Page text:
Farmers who participate receive detailed reports about their fields
By Diego Flammini
Agronomists and researchers in Ontario are looking for farmers to participate in a crop program.
Members of the Great Lakes Yield Enhancement Network (YEN) is seeking winter wheat farmers to be part of the program for harvest 2022.
ADAS, a U.K.-based ag consultancy company, started the first YEN in 2012 to spur collaboration between industry partners, farmers and agronomists.
The Great Lakes YEN is modeled after the British one.
Interested Ontario producers pay $250 to be a YEN site and are asked to collect and share soil, crop, input, management and environmental data with researchers.
The collected data will be used to assemble detailed reports, said Marty Vermey, senior agronomist with Grain Farmers of Ontario.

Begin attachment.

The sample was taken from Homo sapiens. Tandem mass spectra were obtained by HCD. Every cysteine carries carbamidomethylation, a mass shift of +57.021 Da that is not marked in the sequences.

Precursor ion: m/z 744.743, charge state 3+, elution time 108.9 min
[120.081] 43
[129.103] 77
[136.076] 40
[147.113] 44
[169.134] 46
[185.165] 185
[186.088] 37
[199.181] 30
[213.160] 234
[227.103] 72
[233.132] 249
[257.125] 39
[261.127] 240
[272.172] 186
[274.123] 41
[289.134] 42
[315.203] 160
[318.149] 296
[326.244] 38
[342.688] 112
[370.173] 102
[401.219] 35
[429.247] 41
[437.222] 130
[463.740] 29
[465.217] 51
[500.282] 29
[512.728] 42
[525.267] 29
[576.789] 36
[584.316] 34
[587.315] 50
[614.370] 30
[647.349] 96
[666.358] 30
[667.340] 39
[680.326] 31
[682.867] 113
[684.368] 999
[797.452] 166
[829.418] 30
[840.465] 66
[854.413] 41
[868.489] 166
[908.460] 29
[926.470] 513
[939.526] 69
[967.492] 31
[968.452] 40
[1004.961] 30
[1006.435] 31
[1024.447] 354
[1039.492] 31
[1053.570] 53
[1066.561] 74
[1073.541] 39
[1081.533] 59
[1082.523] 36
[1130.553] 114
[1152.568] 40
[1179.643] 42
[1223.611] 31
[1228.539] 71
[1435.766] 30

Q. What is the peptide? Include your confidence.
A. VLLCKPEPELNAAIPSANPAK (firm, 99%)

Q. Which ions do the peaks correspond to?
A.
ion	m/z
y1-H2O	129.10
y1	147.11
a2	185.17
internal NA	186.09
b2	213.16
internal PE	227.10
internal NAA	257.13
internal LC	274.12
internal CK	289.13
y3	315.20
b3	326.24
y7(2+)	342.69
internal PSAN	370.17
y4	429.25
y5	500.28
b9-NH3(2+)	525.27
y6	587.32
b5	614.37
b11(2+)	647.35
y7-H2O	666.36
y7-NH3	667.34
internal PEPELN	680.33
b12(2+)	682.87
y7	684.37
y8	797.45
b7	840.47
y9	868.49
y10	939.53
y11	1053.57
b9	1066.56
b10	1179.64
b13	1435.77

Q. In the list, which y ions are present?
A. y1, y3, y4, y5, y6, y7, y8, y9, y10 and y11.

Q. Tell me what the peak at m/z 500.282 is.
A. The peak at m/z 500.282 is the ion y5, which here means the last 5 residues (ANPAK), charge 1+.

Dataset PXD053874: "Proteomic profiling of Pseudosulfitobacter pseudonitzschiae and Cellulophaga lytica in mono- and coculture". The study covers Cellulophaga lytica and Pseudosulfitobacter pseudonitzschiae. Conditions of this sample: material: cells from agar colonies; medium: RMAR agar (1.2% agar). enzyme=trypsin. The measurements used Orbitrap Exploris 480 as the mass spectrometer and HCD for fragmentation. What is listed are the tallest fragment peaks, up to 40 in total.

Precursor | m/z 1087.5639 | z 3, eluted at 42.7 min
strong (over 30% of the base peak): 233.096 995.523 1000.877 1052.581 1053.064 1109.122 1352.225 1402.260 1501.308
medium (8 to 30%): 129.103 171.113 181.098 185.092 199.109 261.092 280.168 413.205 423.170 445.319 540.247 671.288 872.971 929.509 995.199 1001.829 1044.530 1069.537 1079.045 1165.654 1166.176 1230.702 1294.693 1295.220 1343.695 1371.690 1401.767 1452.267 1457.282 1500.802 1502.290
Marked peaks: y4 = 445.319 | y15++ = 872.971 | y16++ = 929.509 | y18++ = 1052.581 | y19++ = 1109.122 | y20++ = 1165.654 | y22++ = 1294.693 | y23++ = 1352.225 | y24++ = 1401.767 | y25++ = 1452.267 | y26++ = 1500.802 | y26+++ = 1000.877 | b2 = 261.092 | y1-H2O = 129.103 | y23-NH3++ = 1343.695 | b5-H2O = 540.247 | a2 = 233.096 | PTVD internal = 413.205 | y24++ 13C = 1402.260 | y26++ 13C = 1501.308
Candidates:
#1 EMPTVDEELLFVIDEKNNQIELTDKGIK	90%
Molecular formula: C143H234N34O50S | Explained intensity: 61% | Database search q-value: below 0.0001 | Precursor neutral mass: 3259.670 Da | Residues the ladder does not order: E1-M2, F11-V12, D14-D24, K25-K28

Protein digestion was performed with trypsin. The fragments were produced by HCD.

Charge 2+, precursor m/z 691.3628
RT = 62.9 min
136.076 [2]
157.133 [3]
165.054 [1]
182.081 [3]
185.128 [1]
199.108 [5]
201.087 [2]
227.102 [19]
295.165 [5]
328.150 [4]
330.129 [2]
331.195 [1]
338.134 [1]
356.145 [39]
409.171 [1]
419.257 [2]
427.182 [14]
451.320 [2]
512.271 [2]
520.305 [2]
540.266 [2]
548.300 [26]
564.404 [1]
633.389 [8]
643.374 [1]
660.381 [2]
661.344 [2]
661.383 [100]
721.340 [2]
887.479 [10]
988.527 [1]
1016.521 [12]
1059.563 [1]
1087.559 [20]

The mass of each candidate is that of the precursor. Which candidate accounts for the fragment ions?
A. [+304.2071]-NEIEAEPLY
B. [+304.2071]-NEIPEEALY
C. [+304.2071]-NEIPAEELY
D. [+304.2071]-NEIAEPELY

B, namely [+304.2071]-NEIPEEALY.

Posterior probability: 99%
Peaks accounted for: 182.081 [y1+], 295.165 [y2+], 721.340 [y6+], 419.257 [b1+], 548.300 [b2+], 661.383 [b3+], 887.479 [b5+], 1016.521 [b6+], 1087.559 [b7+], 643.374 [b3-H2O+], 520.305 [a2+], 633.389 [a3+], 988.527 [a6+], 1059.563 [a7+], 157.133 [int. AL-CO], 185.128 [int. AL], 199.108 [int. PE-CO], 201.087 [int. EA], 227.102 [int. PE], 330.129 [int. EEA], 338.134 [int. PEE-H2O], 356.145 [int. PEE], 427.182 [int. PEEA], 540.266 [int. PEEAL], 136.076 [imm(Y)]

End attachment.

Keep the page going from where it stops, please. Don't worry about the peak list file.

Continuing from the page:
“At the end, farmers who participate will receive about a 20-page report which benchmarks their values compared to other farmers in the network,” Vermey told Farms.com. “A farmer can then look at this report and identify where the differences were compared to other growers and see how they can maximize their potential.”
Grain Farmers of Ontario, the University of Guelph and the Ontario Ministry of Agriculture, Food and Rural Affairs are working in collaboration with Michigan State University and the Michigan Wheat Program on the YEN.
Growers interested in participating in the program can apply now.
For harvest 2022, the Great Lakes YEN will be looking to work with at least 100 farmers split evenly between the U.S. Great Lakes region and Ontario.
“I’m hoping we can get a farmer from every county in Ontario,” Vermey said. “The environment is so different every year, so it would be great to have that kind of information from different parts of the province.”
Plans to include other crops like corn, soybeans, barley and oats in future YEN programs are being discussed, Vermey said